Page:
@BillEnglishMP @NZTreasury too busy to report on SOE portfolio returns

Today the Treasury advised that it no longer calculates an annual rate of return on the portfolio of state owned enterprises as a whole. It no longer publishes an annual portfolio report (APR).

Source: Treasury response to Official Information Act request by Jim Rose, 14 January 2016.

The Treasury regards the crown portfolio report which contains performance indicators on the state owned enterprises portfolio as a whole as too resource intensive.

The Treasury prefers to be more forward-looking in their reporting on a quarterly basis to the Minister of Finance. Unfortunately, the Treasury refused to my requests for access to this forward-looking reporting to the Minister of Finance on commercial-in-confidence grounds.

The forward-looking approach to state-owned enterprise performance is now only by the Treasury and the Minister of Finance. No one else has access to this financial performance information.

It is no longer possible to say using a figure calculated by the Treasury whether the portfolio of state owned enterprises as a whole are a good return to the taxpayer or not. Individual annual reports of the state owned enterprises can be reviewed but the portfolio wide rate of return is no longer available from the Treasury with the associated credibility of the same.

A common argument against state ownership is that as a whole government ownership is a bad investment. Specifically, the portfolio of state owned enterprises struggle to pay a return in excess of the long-term bond rate.

A common argument for continued state ownership is the loss of the dividends from privatisation. The vulgar argument such as by the New Zealand Labor Party and New Zealand Greens is if a state owned enterprise is privatised either partially or fully, the taxpayers no longer receive dividends. The fact that the sale price reflects the present value of future dividends is simply ignored.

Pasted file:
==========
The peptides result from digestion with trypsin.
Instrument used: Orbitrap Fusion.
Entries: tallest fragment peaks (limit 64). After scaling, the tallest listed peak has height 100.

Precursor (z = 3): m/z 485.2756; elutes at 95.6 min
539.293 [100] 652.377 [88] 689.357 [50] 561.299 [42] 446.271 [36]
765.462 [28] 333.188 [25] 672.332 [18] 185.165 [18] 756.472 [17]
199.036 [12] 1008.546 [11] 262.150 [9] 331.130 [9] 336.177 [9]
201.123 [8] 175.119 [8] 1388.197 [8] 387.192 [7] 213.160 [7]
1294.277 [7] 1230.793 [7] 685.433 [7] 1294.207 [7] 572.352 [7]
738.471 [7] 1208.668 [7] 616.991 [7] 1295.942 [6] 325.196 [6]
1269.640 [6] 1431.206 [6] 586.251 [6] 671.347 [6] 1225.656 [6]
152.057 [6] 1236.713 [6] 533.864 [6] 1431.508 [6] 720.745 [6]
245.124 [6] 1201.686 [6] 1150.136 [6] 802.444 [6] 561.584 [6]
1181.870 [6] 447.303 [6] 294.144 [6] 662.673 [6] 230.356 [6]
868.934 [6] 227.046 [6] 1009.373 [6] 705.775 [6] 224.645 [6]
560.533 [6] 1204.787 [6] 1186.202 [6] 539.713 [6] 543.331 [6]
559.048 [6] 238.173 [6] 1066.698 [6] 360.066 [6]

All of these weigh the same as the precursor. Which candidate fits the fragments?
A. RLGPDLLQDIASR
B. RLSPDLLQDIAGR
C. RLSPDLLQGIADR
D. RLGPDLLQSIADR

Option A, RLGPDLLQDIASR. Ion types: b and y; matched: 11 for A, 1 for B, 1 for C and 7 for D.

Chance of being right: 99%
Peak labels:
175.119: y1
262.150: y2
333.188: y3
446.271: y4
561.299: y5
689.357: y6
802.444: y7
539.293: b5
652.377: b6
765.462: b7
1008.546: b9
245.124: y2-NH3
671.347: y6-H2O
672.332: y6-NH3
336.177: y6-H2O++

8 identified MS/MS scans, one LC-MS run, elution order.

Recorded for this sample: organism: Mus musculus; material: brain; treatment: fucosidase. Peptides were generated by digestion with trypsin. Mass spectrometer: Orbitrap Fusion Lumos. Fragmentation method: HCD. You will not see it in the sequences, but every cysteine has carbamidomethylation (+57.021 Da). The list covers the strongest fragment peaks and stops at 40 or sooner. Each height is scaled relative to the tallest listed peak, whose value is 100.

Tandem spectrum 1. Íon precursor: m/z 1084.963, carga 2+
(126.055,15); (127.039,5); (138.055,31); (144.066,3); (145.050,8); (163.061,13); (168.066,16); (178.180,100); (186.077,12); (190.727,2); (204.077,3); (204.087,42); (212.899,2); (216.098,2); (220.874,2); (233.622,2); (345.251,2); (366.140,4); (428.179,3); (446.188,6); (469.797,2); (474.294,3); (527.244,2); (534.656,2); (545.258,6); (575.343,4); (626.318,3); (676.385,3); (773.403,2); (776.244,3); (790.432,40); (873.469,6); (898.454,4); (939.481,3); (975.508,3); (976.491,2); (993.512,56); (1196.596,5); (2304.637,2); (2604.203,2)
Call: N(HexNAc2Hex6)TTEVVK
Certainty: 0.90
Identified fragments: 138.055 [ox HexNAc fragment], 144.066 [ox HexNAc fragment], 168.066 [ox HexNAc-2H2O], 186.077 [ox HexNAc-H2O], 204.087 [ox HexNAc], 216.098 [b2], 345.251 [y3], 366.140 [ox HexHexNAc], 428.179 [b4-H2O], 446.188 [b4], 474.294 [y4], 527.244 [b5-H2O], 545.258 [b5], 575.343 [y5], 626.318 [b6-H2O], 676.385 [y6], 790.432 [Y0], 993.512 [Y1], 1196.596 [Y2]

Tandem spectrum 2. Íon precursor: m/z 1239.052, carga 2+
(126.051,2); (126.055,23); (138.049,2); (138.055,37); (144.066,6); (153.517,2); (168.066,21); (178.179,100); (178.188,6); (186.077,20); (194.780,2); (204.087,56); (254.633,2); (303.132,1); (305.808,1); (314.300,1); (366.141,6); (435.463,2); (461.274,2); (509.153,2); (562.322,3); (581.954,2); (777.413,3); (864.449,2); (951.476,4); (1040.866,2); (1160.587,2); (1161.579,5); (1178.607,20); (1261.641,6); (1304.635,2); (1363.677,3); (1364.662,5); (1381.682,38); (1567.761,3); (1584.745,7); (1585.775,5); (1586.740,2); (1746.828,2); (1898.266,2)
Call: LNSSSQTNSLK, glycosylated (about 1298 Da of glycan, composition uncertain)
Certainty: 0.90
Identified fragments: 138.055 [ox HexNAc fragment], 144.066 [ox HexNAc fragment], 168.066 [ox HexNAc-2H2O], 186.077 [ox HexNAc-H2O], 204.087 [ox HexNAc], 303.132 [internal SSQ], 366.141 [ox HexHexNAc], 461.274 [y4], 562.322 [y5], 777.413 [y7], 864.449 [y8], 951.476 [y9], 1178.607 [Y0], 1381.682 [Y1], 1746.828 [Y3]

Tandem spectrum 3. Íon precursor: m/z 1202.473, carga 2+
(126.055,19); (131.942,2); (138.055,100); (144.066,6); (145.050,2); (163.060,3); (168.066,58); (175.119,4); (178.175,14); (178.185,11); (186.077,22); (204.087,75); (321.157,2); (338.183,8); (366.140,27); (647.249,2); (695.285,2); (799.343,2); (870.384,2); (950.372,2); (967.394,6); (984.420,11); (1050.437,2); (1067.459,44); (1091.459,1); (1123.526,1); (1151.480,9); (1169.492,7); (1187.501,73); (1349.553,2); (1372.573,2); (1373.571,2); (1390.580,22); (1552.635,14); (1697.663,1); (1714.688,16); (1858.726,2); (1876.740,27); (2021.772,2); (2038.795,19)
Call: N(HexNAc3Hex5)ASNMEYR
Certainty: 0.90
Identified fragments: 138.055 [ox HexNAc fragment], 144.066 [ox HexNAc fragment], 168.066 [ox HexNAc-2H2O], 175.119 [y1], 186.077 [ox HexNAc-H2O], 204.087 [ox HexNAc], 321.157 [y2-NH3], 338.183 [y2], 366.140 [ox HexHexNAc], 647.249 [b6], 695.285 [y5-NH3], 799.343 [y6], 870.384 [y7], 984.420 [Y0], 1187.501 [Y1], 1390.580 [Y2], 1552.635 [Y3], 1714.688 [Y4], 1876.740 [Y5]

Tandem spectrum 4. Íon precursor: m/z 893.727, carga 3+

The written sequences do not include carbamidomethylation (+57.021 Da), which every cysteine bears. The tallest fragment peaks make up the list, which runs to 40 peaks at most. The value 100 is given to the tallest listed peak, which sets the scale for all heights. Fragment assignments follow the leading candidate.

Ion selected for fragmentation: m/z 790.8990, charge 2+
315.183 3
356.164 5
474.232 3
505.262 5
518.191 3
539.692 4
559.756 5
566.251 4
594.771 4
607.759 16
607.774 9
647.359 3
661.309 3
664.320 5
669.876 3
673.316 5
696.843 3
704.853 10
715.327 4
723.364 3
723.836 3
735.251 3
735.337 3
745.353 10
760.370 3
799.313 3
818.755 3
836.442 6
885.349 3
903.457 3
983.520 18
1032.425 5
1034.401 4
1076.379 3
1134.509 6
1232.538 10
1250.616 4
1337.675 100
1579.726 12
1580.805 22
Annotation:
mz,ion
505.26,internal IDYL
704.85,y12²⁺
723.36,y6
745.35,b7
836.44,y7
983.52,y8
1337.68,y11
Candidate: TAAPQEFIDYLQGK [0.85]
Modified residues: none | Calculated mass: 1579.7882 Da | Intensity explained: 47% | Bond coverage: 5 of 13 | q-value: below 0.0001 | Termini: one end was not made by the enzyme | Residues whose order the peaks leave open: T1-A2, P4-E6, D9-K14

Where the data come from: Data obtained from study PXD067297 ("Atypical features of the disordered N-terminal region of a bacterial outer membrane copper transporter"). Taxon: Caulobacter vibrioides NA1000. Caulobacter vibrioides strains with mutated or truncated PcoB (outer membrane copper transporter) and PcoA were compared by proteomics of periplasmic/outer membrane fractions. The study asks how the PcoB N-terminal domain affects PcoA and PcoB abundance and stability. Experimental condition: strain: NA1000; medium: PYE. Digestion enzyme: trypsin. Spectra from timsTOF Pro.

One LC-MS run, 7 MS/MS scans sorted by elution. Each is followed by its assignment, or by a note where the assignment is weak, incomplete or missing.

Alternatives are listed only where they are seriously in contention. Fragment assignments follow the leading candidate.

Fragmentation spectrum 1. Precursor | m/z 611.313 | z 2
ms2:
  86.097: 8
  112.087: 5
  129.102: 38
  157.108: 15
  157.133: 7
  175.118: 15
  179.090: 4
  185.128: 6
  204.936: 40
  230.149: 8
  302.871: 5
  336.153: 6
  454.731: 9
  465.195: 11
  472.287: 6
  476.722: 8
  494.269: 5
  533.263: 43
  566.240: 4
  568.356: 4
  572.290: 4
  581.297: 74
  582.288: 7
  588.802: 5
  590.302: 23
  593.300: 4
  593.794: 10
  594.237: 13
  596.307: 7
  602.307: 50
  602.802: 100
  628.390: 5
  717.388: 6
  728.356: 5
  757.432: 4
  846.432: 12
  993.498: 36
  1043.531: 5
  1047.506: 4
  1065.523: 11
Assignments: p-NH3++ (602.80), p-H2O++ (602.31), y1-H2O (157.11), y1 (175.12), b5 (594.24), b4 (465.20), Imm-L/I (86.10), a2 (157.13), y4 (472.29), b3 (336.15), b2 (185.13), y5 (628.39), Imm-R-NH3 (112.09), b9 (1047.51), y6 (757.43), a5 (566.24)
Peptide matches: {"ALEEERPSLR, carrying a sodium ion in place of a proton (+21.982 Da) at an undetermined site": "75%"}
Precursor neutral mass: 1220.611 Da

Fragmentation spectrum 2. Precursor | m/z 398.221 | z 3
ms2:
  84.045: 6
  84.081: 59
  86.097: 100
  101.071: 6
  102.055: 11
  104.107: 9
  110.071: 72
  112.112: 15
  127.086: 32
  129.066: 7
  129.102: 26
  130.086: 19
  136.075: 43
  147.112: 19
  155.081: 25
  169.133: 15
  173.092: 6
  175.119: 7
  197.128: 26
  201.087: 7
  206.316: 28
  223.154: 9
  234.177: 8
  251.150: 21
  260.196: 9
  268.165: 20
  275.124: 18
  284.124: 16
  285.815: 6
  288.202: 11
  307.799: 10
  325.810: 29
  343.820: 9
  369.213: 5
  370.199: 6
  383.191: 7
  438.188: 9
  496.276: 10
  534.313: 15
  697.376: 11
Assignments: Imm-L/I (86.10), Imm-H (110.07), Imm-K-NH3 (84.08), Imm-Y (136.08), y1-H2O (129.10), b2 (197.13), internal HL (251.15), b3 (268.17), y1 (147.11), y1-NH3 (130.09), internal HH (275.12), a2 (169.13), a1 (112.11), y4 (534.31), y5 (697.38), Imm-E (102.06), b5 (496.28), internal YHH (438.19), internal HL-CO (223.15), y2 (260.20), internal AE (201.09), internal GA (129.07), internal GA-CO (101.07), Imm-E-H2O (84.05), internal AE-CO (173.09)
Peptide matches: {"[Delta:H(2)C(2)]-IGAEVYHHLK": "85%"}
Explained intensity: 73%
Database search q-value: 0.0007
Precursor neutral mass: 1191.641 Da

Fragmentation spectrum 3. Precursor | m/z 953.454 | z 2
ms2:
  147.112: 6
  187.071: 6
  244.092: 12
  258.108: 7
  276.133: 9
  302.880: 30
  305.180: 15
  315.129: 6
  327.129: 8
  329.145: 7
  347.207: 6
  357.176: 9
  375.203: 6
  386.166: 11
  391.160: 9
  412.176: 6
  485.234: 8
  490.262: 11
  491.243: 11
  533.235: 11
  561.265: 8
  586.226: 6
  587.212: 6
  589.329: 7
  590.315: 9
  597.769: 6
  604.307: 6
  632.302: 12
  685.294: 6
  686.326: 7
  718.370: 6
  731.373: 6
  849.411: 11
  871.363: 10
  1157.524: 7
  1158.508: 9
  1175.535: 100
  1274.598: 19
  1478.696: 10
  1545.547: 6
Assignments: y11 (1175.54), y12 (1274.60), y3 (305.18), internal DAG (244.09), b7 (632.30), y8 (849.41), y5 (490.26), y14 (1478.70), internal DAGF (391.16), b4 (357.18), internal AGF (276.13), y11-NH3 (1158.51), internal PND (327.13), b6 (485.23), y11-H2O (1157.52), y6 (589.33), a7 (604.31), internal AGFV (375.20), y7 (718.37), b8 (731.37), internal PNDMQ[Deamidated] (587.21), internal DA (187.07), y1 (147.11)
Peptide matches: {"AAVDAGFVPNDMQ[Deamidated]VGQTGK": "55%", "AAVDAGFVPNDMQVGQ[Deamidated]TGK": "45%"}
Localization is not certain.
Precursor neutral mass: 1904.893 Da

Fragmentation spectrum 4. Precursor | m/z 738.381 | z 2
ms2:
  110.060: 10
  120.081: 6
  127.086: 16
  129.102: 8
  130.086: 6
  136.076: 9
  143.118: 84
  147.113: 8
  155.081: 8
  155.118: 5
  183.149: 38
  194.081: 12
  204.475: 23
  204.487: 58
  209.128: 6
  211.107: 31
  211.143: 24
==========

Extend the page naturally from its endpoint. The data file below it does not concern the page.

Source: Treasury, Crown Portfolio Report 2013.

The sophisticated argument is the assets are under-priced such as for political reasons. Failed privatisations are indeed the best case against state ownership because governments cannot even sell an asset with such any degree of competence.

Governments are so bad as business owners and so incapable of running a commercial process free of politics that governments cannot even sell a state-owned enterprise for a good price under the full glare of the media and public.

Source: Treasury, Crown Portfolio Report 2013.

A reply to the loss of dividends argument is the dividends from the portfolio as a whole do not repay the government debt incurred to fund capital infusions into state-owned enterprises both when initially established and through time. In that case, it is better to leave your money in the bank than in the state of enterprise.

John Quiggin often criticises privatisation on the grounds that state owned enterprises can invest at a cheaper rate because they are financed at the long-term bond rate:

In general, even after allowing for default risk, governments can borrow more cheaply than private firms. This cost saving may or may not outweigh the operational efficiency gains usually associated with private ownership.

It is not possible to scrutinise that argument without an annual rate of return on the portfolio of state owned enterprises as a whole to see if it is true at first pass at least. As the Treasury no longer calculates a rate of return on the portfolio and taxpayers’ equity, that debate comes to something of a crashing halt in New Zealand.

If these state owned enterprises were privately owned and listed on the share market, investors would just look at trends in share prices for daily measure of expected future profitability.

John Quiggin made the best simple summary of the case for privatisation which was the selling the dogs in the portfolio:

The fiscal case for privatisation must be assessed on a case by case basis. It will always be true for example that if a public enterprise is operating at a loss, and can be sold off for a positive price with no strings attached, the government’s fiscal position will benefit from privatisation.

Various early ventures in public ownership, such as the state butcher shops operated in Queensland in the 1920s (apparently a response to concerns about thumbs on scales) met this criterion, and there doesn’t seem to be much interest in repeating this experiment.